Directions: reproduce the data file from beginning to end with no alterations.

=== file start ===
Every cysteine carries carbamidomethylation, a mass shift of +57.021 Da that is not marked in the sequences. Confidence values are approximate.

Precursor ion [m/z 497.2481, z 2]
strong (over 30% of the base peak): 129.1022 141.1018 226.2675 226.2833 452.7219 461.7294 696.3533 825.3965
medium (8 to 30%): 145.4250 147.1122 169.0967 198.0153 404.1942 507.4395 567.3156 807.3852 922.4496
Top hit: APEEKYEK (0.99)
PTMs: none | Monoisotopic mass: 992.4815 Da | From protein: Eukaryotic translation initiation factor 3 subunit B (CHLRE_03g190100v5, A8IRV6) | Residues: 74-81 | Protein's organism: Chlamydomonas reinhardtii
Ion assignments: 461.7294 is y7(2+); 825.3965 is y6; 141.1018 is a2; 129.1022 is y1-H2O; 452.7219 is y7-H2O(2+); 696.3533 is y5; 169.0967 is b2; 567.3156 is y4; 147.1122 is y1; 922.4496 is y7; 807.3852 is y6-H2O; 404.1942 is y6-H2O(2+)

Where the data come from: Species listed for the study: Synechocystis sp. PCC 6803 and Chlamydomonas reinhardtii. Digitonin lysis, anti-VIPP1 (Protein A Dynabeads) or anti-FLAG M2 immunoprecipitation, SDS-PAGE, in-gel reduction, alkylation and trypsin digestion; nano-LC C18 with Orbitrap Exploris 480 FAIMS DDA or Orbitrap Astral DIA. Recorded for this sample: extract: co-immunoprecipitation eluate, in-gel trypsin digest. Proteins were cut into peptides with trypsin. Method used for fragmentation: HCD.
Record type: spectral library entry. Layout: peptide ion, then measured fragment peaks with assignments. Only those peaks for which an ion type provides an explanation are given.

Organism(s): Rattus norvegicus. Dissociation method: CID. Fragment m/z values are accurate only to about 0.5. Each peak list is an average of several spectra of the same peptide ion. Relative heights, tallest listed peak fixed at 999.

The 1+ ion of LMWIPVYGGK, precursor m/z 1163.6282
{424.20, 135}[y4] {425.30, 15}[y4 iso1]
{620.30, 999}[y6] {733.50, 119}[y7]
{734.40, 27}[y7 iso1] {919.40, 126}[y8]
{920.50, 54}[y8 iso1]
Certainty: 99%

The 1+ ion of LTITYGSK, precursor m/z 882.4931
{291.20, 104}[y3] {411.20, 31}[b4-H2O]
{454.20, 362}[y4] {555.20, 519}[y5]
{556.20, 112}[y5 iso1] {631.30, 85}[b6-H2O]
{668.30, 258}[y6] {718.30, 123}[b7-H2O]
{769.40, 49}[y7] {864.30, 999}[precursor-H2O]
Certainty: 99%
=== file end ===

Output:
Every cysteine carries carbamidomethylation, a mass shift of +57.021 Da that is not marked in the sequences. Confidence values are approximate.

Precursor ion [m/z 497.2481, z 2]
strong (over 30% of the base peak): 129.1022 141.1018 226.2675 226.2833 452.7219 461.7294 696.3533 825.3965
medium (8 to 30%): 145.4250 147.1122 169.0967 198.0153 404.1942 507.4395 567.3156 807.3852 922.4496
Top hit: APEEKYEK (0.99)
PTMs: none | Monoisotopic mass: 992.4815 Da | From protein: Eukaryotic translation initiation factor 3 subunit B (CHLRE_03g190100v5, A8IRV6) | Residues: 74-81 | Protein's organism: Chlamydomonas reinhardtii
Ion assignments: 461.7294 is y7(2+); 825.3965 is y6; 141.1018 is a2; 129.1022 is y1-H2O; 452.7219 is y7-H2O(2+); 696.3533 is y5; 169.0967 is b2; 567.3156 is y4; 147.1122 is y1; 922.4496 is y7; 807.3852 is y6-H2O; 404.1942 is y6-H2O(2+)

Where the data come from: Species listed for the study: Synechocystis sp. PCC 6803 and Chlamydomonas reinhardtii. Digitonin lysis, anti-VIPP1 (Protein A Dynabeads) or anti-FLAG M2 immunoprecipitation, SDS-PAGE, in-gel reduction, alkylation and trypsin digestion; nano-LC C18 with Orbitrap Exploris 480 FAIMS DDA or Orbitrap Astral DIA. Recorded for this sample: extract: co-immunoprecipitation eluate, in-gel trypsin digest. Proteins were cut into peptides with trypsin. Method used for fragmentation: HCD.
Record type: spectral library entry. Layout: peptide ion, then measured fragment peaks with assignments. Only those peaks for which an ion type provides an explanation are given.

Organism(s): Rattus norvegicus. Dissociation method: CID. Fragment m/z values are accurate only to about 0.5. Each peak list is an average of several spectra of the same peptide ion. Relative heights, tallest listed peak fixed at 999.

The 1+ ion of LMWIPVYGGK, precursor m/z 1163.6282
{424.20, 135}[y4] {425.30, 15}[y4 iso1]
{620.30, 999}[y6] {733.50, 119}[y7]
{734.40, 27}[y7 iso1] {919.40, 126}[y8]
{920.50, 54}[y8 iso1]
Certainty: 99%

The 1+ ion of LTITYGSK, precursor m/z 882.4931
{291.20, 104}[y3] {411.20, 31}[b4-H2O]
{454.20, 362}[y4] {555.20, 519}[y5]
{556.20, 112}[y5 iso1] {631.30, 85}[b6-H2O]
{668.30, 258}[y6] {718.30, 123}[b7-H2O]
{769.40, 49}[y7] {864.30, 999}[precursor-H2O]
Certainty: 99%